I opened the envelope and found a handwritten note and another piece of paper folded in thirds and then in half. The note read:
Thank you, my friend, for everything. I’m off to make another new start. I’ll try to stay in touch. You asked me, a long time ago, to try my hand at writing again. Here’s something I wrote. Next time we talk, you can tell me what you think.
I unfolded the other piece of paper.
The clouds, what little I can see of them in the near darkness, are obsidian-black. And the air feels just as hard. It’s early yet, but there’s a sinister cast to the sky, caused not by the early hour but by something else, something ugly and frightening and as-yet unseen. I feel an odd sensation, as if there are demons swirling about, the wind from their wings spraying sand and gravel against a cast-iron sky. The dogs howling in the distance and the low, piercingly shrill chatter of birds in the trees far below me on this steep, deadly slope confirm I am not alone in my apprehension. Even the clucking of squirrels is louder and more insistent than usual.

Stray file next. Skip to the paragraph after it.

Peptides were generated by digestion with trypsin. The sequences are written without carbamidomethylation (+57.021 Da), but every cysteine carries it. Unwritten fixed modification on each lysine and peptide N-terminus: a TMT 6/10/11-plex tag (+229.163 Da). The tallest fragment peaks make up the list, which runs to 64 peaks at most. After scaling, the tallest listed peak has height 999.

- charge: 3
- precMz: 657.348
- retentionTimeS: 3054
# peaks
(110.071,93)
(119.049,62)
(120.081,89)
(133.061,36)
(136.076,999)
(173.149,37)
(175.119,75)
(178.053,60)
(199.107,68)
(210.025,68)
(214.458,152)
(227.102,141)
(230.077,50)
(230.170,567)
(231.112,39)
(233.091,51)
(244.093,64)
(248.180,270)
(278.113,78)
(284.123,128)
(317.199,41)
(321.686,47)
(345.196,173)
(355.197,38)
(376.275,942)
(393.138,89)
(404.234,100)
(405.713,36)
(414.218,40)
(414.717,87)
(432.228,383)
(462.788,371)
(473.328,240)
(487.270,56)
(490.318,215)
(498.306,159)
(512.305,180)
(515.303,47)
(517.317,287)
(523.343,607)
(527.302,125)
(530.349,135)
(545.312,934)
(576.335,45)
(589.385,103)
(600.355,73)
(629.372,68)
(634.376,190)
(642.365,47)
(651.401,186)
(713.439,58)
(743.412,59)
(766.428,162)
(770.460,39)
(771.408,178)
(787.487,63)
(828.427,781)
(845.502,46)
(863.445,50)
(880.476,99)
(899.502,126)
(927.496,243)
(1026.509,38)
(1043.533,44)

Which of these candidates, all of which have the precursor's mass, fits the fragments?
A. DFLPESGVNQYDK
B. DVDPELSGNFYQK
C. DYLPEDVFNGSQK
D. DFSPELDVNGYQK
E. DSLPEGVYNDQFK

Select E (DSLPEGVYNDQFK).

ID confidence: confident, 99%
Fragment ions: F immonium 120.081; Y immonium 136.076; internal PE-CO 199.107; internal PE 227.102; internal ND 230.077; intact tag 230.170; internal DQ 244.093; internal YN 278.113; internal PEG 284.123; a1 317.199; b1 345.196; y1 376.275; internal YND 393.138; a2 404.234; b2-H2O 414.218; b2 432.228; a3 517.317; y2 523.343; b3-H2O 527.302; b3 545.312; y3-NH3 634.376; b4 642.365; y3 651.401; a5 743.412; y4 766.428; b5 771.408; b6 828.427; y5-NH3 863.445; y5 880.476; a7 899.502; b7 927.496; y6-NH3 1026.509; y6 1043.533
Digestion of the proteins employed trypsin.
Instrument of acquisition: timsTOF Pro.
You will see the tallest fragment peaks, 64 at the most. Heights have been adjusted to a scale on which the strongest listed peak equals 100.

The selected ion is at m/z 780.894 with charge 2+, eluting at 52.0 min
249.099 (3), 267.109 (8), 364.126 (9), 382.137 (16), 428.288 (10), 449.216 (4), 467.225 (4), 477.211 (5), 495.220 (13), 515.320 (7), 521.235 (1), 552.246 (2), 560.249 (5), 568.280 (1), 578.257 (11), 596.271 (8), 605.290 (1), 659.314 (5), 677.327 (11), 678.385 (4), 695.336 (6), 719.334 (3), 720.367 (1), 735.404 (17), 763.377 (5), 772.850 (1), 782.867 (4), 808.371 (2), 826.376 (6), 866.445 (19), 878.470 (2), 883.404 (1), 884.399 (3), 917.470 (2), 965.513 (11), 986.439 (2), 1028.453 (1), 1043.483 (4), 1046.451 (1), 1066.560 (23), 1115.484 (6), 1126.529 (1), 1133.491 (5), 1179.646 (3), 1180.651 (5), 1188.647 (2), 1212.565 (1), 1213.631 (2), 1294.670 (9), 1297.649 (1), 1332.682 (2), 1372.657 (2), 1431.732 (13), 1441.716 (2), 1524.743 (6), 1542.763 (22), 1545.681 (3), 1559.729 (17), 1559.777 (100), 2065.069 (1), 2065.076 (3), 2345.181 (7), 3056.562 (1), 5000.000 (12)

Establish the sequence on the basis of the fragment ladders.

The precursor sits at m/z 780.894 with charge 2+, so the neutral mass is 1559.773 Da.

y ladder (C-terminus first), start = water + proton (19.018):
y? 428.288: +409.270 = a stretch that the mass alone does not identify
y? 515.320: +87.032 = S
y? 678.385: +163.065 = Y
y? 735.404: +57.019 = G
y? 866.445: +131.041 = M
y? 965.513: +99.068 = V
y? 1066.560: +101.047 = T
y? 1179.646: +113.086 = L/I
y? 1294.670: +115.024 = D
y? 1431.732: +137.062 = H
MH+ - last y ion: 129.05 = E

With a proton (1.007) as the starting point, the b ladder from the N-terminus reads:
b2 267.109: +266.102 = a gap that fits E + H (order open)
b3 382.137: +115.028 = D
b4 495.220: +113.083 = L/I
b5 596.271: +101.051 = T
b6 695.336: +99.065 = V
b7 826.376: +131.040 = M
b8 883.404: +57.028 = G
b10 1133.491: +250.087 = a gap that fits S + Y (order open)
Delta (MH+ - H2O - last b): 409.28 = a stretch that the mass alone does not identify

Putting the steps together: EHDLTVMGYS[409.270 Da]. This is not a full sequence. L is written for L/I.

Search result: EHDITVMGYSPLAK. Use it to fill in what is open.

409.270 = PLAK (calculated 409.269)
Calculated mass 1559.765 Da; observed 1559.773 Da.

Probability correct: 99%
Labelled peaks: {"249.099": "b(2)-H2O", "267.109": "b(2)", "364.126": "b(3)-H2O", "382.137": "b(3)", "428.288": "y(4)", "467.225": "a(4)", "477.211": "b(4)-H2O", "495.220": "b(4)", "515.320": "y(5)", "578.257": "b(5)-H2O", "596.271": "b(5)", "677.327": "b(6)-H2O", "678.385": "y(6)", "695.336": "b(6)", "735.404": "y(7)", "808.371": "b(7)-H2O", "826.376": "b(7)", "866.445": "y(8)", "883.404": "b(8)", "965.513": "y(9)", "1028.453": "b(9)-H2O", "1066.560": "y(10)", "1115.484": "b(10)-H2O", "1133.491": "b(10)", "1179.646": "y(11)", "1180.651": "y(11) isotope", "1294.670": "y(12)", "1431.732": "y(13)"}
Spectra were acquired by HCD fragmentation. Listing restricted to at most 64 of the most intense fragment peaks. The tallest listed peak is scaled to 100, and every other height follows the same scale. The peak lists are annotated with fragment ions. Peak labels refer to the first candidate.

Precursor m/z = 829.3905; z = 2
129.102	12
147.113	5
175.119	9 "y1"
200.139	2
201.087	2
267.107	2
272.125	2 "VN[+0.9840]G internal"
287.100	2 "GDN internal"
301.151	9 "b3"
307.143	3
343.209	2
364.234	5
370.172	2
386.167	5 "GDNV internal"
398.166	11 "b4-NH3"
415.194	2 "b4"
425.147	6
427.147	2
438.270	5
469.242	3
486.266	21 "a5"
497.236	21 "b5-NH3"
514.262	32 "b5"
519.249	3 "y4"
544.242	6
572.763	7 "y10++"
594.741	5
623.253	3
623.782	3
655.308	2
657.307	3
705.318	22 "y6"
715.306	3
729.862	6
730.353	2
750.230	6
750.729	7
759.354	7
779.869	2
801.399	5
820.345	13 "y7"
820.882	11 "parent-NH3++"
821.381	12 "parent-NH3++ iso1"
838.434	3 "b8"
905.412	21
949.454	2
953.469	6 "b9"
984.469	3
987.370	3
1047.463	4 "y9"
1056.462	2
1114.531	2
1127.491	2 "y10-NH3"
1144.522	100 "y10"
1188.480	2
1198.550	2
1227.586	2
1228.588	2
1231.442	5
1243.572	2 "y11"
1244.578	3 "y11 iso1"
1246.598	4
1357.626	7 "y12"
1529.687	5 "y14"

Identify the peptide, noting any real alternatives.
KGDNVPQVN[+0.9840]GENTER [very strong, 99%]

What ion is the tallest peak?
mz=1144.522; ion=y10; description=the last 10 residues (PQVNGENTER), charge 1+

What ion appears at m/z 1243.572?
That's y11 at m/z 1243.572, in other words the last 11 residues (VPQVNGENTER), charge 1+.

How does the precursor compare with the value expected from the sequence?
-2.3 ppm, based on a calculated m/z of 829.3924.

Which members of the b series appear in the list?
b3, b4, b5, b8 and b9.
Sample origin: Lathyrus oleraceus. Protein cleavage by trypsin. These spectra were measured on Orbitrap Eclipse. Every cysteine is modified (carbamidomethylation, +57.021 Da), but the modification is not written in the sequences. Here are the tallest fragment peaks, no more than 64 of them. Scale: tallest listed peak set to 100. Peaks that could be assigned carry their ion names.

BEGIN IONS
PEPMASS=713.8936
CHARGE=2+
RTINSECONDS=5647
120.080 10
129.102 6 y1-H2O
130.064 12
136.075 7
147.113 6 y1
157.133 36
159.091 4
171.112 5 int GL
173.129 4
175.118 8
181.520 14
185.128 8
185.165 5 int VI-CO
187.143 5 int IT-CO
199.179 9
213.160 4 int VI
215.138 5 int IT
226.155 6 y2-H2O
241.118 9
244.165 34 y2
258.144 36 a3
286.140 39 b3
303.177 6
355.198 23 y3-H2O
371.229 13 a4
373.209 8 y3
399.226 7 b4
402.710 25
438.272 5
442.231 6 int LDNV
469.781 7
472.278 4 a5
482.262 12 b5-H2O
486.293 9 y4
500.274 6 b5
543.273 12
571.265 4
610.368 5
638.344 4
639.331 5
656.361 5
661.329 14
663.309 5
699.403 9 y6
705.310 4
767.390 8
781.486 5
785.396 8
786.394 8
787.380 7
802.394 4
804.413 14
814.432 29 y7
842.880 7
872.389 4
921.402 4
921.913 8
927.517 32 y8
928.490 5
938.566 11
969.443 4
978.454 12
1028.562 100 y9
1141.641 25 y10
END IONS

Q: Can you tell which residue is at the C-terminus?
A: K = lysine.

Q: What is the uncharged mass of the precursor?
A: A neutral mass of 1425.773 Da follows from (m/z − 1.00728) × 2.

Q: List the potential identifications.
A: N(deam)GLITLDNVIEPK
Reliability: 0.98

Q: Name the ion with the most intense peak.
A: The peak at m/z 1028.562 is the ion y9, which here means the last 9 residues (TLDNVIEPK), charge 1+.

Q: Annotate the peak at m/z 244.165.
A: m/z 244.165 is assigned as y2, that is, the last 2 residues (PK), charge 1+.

I think something is amiss. I am the lone human awake at this hour to hear the hinges of the gates of hell squeal as they are pried open, centuries of rust protesting against the motion. But, by god, the birds and the dogs and the squirrels hear that awful noise! They see, or at least feel, the bats swarming out of that crack in the door to the underworld.